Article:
tushnet at LAW.GEORGETOWN.EDU
Thu Aug 9 18:49:48 PDT 2001
I'm not sure that anyone but me finds this a hard case, but: (1) I'm
agin NPR, CPB, the NEH, the Arts Endowment --not on speech grounds, but
because I don't understand why it's good public policy for relatively
poor people to subsidize the things rich people like (I know, I know,
there's a "public culture" argument to be made, but it doesn't persuade
(2) On this case, I'm not sure it's accurate to say that the government
"has not remotely attempted to limit the subject matter of this 'forum'
in any way," although a lot depends on the content one gives to
"subject-matter," a question on which the Supreme Court's decisions are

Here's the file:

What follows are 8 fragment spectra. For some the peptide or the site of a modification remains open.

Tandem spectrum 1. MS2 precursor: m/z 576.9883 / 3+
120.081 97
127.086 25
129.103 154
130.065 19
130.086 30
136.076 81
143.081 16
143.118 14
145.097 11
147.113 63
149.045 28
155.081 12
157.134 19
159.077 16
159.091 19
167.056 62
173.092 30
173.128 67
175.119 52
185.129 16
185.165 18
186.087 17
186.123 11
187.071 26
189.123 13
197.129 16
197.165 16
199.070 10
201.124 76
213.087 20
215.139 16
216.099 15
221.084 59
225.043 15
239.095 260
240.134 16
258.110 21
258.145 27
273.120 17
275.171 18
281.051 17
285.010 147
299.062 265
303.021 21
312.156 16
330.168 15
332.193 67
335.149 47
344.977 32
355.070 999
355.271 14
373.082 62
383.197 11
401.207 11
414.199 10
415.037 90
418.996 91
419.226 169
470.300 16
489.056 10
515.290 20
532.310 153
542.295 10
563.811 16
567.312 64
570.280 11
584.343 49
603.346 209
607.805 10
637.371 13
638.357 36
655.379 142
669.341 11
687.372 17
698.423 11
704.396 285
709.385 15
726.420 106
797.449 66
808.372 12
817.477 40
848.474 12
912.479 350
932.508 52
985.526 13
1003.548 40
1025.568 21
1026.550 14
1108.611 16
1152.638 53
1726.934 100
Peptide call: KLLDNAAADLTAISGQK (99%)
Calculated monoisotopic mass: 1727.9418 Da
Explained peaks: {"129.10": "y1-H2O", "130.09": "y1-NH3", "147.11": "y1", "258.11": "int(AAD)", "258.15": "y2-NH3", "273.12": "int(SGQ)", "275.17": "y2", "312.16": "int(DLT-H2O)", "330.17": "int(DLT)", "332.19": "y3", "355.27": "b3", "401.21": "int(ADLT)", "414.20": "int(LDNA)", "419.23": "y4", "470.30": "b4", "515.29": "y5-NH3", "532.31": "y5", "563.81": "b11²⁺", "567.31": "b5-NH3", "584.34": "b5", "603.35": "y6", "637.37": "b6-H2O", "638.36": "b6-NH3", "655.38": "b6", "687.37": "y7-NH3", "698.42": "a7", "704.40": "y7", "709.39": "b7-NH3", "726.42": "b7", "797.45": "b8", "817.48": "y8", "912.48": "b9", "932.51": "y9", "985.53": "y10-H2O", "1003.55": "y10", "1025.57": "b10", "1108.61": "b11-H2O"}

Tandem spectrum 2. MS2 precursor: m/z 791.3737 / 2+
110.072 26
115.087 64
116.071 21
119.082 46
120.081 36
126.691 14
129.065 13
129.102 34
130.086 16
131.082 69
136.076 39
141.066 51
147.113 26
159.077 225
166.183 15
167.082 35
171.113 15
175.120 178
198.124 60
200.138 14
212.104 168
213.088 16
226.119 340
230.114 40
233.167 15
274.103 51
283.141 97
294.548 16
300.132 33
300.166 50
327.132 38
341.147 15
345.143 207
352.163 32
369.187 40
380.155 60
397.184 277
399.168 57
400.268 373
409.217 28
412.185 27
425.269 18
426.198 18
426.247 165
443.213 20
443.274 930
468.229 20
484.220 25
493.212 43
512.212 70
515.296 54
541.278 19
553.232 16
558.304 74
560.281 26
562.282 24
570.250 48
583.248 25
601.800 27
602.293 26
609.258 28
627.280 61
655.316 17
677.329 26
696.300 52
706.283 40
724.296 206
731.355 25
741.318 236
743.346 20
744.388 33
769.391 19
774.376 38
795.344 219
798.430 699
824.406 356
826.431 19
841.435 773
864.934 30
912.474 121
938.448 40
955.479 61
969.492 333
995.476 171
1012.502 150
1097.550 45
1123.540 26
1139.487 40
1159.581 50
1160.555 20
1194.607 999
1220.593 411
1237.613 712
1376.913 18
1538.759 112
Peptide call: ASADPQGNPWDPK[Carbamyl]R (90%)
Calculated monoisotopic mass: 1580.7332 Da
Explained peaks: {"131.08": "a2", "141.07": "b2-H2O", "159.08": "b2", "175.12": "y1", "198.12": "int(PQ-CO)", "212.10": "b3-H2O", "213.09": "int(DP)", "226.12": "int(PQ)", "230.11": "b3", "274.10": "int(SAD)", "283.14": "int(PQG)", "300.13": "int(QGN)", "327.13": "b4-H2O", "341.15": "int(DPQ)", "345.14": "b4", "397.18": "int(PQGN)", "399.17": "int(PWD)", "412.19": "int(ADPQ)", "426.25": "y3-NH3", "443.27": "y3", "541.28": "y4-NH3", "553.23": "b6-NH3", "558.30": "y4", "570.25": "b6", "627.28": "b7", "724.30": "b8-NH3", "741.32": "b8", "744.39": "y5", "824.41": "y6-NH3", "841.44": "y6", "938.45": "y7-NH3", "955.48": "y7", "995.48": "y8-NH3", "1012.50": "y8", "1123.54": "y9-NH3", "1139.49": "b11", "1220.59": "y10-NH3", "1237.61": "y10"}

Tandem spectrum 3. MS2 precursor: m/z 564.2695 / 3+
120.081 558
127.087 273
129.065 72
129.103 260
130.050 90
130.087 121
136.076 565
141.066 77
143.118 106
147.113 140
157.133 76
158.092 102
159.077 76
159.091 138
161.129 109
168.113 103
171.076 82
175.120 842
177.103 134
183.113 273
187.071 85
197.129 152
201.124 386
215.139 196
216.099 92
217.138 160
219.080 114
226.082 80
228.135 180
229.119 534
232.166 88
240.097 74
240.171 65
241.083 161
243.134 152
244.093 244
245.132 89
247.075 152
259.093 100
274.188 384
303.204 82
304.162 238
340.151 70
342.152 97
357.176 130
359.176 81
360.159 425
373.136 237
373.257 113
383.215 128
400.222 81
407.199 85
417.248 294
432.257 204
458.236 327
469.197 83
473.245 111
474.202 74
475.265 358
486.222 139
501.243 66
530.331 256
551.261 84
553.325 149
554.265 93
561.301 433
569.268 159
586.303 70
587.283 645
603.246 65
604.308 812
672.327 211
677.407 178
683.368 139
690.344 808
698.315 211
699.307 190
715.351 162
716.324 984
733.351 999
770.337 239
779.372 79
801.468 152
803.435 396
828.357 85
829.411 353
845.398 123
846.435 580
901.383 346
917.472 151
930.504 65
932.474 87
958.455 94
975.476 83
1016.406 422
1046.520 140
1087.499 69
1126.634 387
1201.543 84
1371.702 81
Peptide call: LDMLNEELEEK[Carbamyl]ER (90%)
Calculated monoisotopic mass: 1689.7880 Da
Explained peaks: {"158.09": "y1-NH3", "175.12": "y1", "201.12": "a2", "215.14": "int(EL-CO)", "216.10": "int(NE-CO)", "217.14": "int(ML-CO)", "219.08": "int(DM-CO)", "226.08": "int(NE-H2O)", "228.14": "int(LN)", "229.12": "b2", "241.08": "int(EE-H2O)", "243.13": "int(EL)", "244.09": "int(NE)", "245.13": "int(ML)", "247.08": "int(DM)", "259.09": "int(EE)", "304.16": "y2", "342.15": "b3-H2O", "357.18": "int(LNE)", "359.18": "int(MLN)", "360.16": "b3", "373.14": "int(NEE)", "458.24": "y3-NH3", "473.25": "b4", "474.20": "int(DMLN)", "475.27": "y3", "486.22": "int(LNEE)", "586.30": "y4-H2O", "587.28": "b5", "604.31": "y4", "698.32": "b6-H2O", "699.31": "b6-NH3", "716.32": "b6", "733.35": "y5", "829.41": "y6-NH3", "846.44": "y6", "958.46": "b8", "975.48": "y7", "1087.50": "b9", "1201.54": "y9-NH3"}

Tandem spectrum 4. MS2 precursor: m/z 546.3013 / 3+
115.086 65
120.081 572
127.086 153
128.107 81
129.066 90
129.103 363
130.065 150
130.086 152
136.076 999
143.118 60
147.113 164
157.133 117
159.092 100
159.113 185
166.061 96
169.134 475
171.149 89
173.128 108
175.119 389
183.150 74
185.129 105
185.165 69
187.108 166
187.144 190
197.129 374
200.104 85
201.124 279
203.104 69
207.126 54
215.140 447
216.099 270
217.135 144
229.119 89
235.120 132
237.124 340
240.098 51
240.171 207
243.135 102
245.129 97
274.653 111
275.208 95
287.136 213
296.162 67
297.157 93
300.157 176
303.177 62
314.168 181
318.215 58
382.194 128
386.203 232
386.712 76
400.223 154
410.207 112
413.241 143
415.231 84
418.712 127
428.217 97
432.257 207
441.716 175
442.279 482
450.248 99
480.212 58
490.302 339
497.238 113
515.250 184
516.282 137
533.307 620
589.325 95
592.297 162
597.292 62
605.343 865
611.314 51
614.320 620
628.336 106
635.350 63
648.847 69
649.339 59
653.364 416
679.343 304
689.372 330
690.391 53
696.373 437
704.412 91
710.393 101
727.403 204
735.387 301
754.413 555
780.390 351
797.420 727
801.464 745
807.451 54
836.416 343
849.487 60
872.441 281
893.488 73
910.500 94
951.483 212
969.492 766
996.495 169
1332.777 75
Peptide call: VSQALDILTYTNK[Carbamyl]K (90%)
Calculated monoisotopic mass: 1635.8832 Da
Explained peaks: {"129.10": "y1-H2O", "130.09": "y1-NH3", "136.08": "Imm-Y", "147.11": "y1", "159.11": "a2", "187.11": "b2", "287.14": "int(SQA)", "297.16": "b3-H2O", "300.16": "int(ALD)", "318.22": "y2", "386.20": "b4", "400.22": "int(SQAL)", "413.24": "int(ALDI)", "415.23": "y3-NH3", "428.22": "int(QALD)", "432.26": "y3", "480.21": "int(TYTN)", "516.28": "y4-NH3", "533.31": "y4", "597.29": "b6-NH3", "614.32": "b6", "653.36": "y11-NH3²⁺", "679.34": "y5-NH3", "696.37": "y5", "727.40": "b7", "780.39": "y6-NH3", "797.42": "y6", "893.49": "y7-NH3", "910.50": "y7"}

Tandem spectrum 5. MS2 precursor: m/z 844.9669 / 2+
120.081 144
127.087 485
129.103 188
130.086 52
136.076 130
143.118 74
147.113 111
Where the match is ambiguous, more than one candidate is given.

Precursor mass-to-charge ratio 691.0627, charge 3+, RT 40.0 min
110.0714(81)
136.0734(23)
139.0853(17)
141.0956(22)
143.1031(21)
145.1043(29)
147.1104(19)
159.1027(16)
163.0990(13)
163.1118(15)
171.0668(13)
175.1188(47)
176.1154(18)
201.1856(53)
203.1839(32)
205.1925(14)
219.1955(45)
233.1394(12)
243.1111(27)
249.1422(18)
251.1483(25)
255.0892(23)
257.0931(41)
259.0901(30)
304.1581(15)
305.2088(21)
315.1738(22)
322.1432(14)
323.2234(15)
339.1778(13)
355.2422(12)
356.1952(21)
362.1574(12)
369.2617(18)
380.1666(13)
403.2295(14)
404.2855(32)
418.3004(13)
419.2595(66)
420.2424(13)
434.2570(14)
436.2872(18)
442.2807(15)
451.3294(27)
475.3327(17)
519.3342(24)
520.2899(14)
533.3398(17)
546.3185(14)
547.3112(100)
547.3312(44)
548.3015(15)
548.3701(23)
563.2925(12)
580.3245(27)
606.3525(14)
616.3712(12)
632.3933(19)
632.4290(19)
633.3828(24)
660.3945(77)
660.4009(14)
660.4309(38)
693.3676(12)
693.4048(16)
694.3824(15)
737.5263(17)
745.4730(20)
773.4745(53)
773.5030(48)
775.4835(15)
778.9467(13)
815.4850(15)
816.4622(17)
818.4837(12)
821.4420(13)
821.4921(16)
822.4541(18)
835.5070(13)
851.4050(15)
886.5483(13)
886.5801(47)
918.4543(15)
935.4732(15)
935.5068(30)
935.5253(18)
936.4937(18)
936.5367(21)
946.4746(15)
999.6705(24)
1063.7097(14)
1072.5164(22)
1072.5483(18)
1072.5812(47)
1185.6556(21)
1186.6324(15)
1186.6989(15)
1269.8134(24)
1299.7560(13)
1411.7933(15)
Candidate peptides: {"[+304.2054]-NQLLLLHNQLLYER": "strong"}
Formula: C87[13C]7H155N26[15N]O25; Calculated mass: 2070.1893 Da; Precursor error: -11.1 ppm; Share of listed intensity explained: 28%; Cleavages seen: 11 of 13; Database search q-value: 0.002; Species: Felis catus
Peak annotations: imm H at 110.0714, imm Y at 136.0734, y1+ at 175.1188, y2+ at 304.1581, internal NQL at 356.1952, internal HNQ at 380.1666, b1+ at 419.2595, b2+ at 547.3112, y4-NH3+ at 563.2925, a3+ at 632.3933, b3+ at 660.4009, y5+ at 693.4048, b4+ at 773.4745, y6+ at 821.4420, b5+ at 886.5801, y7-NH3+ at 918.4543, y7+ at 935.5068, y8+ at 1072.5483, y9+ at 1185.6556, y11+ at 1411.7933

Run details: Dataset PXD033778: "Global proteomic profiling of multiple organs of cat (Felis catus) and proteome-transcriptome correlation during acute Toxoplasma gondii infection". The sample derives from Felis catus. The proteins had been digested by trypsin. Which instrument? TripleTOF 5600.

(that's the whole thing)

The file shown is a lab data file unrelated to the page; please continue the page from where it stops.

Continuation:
not really helpful, as the earlier threat on Bartnicki suggested. It's
not obvious to me, for example, that limiting the forum -- the sheet of
metal stamped out by the government to an individual's specifications --
to "non-inflammatory phrases and those not contrary to public policy"
isn't a "subject-matter limitation." As a matter of public policy, I
wouldn't like government officials saying you can't get a plate that
says "GET HIGH," "SMOKE POT," "LGLZE POT," or "SMKE CRK," but -- on the
assumption that it's constitutionally permissible for them to be in the
business in the first place (that is, on the assumption that the
electorate thinks having the government make personalized plates
available, and that that preference is not ruled out by the
Constitution), it's not clear to me why the electorate can't say, "But
we want you to limit your -- that is to say, our -- business to the
production of non-inflammatory, etc., plates."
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